All of the oaks have very large wood rays. In fact, these rays are the largest of any North American commercial lumber species. When oak is flat sawn, only the ends of the rays are exposed, and they are relatively inconspicuous in comparison to the large pores. When the lumber is quarter sawn, the boards are cut on a radius from the pith, or very center of the tree, to the bark. The saw is cutting parallel to the large wood rays, and a very characteristic splotchy pattern results. The rays may average 1 inches tall. Rift cut oak results when the rays are intersected at a 45o angle. In this situation, the ends of the rays appear somewhat larger than in flat sawn lumber; but more importantly, the wood appears pencil stripped as the alternating large earlywood pores run parallel to the small dense latewood pores. The industry prefers to sell quartered and rift cut oak together. Quartered and rift oak was commonly used in Mission Style furniture and during the Arts and Crafts period. The appearance is strictly different than that of flat-sawn oak.

    WorkabilityWhite oak is rated as one of the very best woods

    for planing, shaping, turning, and boring. It is a hard wood but tends to cut clean without tearing or fuzzying.Strength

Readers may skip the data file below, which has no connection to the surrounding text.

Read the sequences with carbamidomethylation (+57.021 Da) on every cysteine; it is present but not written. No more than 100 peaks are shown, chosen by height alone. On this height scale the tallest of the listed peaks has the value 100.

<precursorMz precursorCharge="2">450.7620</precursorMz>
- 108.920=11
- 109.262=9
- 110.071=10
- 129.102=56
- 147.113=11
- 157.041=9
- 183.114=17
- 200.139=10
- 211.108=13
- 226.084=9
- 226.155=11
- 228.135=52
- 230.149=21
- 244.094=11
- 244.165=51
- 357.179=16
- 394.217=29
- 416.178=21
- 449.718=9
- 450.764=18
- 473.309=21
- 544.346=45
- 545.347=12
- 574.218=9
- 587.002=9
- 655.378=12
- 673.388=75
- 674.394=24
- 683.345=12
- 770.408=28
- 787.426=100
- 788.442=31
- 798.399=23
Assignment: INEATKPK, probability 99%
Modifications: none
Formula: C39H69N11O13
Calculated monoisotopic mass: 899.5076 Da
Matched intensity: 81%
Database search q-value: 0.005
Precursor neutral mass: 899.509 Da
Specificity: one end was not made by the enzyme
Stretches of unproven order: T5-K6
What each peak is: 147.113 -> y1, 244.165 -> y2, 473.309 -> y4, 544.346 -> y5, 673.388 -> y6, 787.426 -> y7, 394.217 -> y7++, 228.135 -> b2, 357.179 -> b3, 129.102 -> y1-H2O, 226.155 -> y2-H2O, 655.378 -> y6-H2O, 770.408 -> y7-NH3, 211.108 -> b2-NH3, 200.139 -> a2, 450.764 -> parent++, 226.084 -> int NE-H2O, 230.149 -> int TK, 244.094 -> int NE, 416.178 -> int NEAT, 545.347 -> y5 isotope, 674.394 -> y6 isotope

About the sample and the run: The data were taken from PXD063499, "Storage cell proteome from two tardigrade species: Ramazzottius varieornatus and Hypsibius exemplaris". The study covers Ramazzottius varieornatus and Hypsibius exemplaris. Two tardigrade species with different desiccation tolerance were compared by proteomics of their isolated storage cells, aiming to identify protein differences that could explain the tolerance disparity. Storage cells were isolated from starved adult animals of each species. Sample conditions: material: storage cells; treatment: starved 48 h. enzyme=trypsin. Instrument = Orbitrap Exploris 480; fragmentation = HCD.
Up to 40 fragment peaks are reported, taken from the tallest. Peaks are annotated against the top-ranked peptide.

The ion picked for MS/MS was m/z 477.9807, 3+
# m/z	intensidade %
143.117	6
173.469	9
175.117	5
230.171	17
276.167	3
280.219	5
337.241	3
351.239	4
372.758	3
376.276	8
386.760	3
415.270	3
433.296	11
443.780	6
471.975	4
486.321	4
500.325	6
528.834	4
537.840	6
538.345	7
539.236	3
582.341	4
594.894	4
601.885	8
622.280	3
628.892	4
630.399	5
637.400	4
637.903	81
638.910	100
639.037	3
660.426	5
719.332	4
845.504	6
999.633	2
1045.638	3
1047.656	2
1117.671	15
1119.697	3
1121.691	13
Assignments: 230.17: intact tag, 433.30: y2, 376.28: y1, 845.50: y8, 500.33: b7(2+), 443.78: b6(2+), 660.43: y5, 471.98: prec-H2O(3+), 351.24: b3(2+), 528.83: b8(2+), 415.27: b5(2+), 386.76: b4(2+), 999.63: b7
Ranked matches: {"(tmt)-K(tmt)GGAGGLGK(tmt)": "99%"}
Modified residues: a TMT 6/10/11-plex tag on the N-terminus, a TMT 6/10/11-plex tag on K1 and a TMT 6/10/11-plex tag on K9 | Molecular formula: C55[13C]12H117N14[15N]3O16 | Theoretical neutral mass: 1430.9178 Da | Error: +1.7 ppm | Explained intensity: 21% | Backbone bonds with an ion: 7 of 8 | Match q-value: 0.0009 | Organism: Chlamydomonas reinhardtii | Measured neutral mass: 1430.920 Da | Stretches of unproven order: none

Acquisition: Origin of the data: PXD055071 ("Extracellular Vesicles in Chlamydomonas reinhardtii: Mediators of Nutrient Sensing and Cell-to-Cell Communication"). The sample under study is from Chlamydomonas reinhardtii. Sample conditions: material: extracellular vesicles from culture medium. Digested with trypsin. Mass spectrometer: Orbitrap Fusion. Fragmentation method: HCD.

At 12 percent moisture content, white oak will weigh about 47 pounds per cubic foot making it the heaviest lumber species next to hickory. With the exception of bur oak, which is somewhat weaker, it is one of our strongest species.

    White oak has excellent mechanical or strength properties. These properties can vary somewhat by species. Considering failure in bending (MOR) and shear strength, the values for true white oak are considerably higher than Douglas fir or loblolly pine. In bending, or MOE, the three species are about equal. However, the wood of white oak is much heavier and harder to nail than that of Douglas fir and southern pine.Steam Bending

    In a U.S. Forest Products Laboratory study, white oak is rated one of the very best woods for bending.Drying